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Re: CR-Newton [#permalink] New post 07 Dec 2006, 15:08
Yep. B. It's just the missing link btw the conclusion and the premises.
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Re: CR-Newton [#permalink] New post 10 May 2011, 01:01
B clearly by negating it.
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Re: CR-Newton [#permalink] New post 15 Jun 2011, 20:08
I narrow down to A and B. Why A is wrong, plz kindly help me to explain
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Re: CR-Newton [#permalink] New post 20 Jun 2011, 04:03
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MICKEYXITIN wrote:
I narrow down to A and B. Why A is wrong, plz kindly help me to explain


Choice A: The "reluctance of historians" is irrelevant to whether Chemistry in the 18th century would have been more advanced...

Choice A would be correct if the stimulus states something along these lines:

"If the historians of the eighteenth century had exposed the failures of the scientists, chemistry in the eighteenth century would have been more advanced than it actually was".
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Re: CR-Newton [#permalink] New post 20 Jun 2011, 04:13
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MICKEYXITIN wrote:
I narrow down to A and B. Why A is wrong, plz kindly help me to explain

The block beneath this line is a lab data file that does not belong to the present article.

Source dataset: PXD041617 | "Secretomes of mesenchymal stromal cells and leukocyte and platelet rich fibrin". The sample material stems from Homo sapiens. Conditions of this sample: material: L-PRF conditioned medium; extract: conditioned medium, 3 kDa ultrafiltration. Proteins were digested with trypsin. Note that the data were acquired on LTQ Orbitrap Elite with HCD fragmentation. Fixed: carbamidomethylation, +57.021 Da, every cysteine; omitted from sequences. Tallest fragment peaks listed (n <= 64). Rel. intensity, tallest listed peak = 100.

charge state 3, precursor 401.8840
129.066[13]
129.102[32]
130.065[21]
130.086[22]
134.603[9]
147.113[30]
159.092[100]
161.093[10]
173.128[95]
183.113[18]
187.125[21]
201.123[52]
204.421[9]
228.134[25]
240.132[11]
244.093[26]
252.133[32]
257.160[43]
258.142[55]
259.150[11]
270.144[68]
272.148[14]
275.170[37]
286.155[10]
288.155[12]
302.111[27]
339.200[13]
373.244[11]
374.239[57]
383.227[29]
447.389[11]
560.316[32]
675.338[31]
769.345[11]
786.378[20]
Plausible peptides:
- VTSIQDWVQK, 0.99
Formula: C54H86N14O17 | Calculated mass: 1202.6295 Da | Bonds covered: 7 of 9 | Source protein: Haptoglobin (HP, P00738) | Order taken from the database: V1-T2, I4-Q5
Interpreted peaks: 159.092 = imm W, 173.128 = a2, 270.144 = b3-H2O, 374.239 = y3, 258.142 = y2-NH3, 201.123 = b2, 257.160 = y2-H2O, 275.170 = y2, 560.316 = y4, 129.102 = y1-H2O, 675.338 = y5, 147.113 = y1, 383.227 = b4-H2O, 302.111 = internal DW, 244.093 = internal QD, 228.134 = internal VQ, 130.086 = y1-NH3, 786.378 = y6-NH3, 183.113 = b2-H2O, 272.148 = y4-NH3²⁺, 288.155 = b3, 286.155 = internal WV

Yes, even I spent good 20 secs to analyze that.

(A) Scientific progress is retarded by the reluctance of historians to acknowledge the failures of some of the great scientists.

"Retarded by" seems like saying the progress is neutralized. Pretty strong. Author says that advancement or the progress was indeed present(not neutral) but it'd have been more intense if historians had revealed the failures. Subtle difference.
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Re: CR-Newton [#permalink] New post 20 Jun 2011, 22:40
thank you for your time helping me :) both your sayings are valuable for me. it is more clear now bw A and B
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Re: CR-Newton [#permalink] New post 21 Jun 2011, 00:43
B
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Re: CR-Newton [#permalink] New post 29 Jun 2011, 07:21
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vineetgupta wrote: